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State parks office will sponsor a free beginners’ bike tour through the Gorge

Posted by on August 12th, 2015 at 3:42 pm

Biking Break in Lee Vining Ca

Ride leader Stephen Dodson.
(Photo courtesy Dodson)

A seasonal Oregon State Parks employee is leading a free introduction to bike touring in the Colombia River Gorge this month.

The 30-mile trip on Saturday, Aug. 22, will start at 9 a.m. outside Hood River, and loops to Mayer State Park and back by 5 p.m. Here’s the description from Oregon State Parks:

You will learn what equipment is necessary, how do you plan a route and pack panniers or a trailer to be successful. We will discuss the light impact of bike touring is on the environment and other traffic, and the positive effects on small town economies. By the end of the program you’ll have resources to take away and learn more about this exciting way to see the world around you!

You don’t even need a working bike to take part. Mountain View Cycles in Hood River will be loaning them at no cost to participants.

The event for people 16 and up, new this year, is the brainchild of Stephen Dodson, a program assistant in the east gorge.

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“I did a bike tour last fall and it was an amazing experience, and I want to kind of give that opportunity to other people to go out and essentially take that risk,” Dodson said. “I was talking with my manager and trying to come up with new events and try and talk about bicycle travel and touring, and this just kind of came out of the conversation, so I just ran with it and I’m hoping it works.”

Dodson’s own trip last fall was 2,100 miles, “from Portland to Crater Lake to Reno to Yosemite to Death Valley to the Grand Canyon to Tucson to San Diego.” But he’s not expecting to inspire many to take trips that long. Dodson says a short bike tour can be just as life-affirming.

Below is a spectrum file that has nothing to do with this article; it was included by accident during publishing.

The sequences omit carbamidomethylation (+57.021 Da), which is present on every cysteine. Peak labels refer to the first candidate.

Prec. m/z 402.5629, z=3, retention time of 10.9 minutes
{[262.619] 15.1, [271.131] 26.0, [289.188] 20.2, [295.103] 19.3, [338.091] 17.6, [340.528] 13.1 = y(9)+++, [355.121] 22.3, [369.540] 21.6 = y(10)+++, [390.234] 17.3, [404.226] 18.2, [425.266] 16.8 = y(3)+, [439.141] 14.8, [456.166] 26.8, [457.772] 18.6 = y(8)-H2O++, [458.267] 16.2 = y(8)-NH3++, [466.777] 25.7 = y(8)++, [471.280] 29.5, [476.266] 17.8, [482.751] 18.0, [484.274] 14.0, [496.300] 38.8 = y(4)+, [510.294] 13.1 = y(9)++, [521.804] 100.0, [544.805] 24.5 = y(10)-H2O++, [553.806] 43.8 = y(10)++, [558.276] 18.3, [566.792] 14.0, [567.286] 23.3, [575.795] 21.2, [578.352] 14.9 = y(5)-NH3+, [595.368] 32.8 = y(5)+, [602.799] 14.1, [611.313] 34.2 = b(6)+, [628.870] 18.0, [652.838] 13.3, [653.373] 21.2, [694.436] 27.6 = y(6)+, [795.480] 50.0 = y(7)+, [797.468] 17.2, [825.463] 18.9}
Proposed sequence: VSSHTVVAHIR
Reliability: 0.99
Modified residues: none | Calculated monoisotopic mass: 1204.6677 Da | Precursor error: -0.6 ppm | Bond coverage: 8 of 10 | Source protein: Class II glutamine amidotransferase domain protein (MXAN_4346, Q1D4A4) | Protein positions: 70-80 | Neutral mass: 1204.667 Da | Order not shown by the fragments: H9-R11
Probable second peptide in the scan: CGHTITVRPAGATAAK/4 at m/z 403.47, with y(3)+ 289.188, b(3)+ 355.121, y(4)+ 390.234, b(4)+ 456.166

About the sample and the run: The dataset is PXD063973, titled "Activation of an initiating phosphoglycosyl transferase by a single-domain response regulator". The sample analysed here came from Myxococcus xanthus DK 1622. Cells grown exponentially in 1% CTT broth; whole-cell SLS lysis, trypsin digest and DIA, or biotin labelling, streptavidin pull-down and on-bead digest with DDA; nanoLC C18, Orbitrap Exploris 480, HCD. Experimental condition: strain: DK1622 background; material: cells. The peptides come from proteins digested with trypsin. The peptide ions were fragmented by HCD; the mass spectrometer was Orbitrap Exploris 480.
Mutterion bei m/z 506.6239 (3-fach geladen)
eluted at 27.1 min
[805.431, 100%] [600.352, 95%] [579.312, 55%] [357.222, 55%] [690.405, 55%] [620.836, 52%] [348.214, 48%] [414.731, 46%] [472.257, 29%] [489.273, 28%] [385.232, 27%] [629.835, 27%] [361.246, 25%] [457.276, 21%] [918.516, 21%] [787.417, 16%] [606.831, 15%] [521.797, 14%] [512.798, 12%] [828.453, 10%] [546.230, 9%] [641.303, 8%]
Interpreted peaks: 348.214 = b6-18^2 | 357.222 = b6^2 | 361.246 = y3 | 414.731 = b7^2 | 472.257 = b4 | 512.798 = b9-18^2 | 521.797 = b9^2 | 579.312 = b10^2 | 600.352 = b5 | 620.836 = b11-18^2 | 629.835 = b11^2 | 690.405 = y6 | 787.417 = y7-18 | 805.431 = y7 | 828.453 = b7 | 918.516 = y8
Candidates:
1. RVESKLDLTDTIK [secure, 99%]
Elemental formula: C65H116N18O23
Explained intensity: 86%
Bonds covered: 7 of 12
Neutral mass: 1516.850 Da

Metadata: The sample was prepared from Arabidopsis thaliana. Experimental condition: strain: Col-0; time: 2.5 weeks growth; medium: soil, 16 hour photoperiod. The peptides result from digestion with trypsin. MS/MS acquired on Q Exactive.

As for his ride this month, on the Historic Colombia River Highway, Dodson said “it’s a fun ride but it’s a moderately difficult ride as far as terrain is concerned.”

Dodson said he hopes that spreading knowledge about bike touring will help more people enjoy Oregon’s state parks this way.

“”Bike tourism is revitalizing small towns and bike tourism is a major economic factor,” Dodson said. “It’s a million-dollar industry.”

This tour has 30 slots. To reserve one or get more details, see the event website, which includes Dodson’s email address.

Correction 8/14: An earlier version of this post listed the wrong starting location for this tour.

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7 Comments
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    Jeff S August 12, 2015 at 10:43 pm

    That’s cool, very encouraging that State Parks is thinking this way. I would quibble with calling this “bike touring”, which to me means an overnight ride, but no matter – whatever you call it, anything that gets people out bicycling is a good thing.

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    Pete August 13, 2015 at 10:17 am

    “…but it’s a moderately difficult ride as far as terrain is concerned.”

    And wind – you may want to leave your deep dish or big bladed spokes at home.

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    B. Carfree August 13, 2015 at 4:55 pm

    Hopefully this can be expanded to include actual “stay overnight” touring in the future, as opposed to just a day ride. I know this is baby steps, but there’s something disheartening about thirty people driving somewhere to ride thirty miles and then driving home and thinking they now have experience bike touring.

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      longgone August 13, 2015 at 9:36 pm

      @BCF… While I understand your point, this program seems directed at newbies. This young man is willing and excited to share his experience with others. He is lucky to have a state agency willing to help him. I encouraged him and all that choose to join them! I myself am an avid tourist. My child and I are discussing a trip next summer. Perhaps a program like this will be great for him, so he can get info from someone besides myself.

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    nuovorecord August 13, 2015 at 5:07 pm

    I can’t believe this tour isn’t going through Dodson!?!?!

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    Paul August 17, 2015 at 9:28 pm

    Has Oregon State Parks changed the spelling of Columbia?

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      Pete August 20, 2015 at 5:09 pm

      Blame the new-found popularity of Nairo Quintana…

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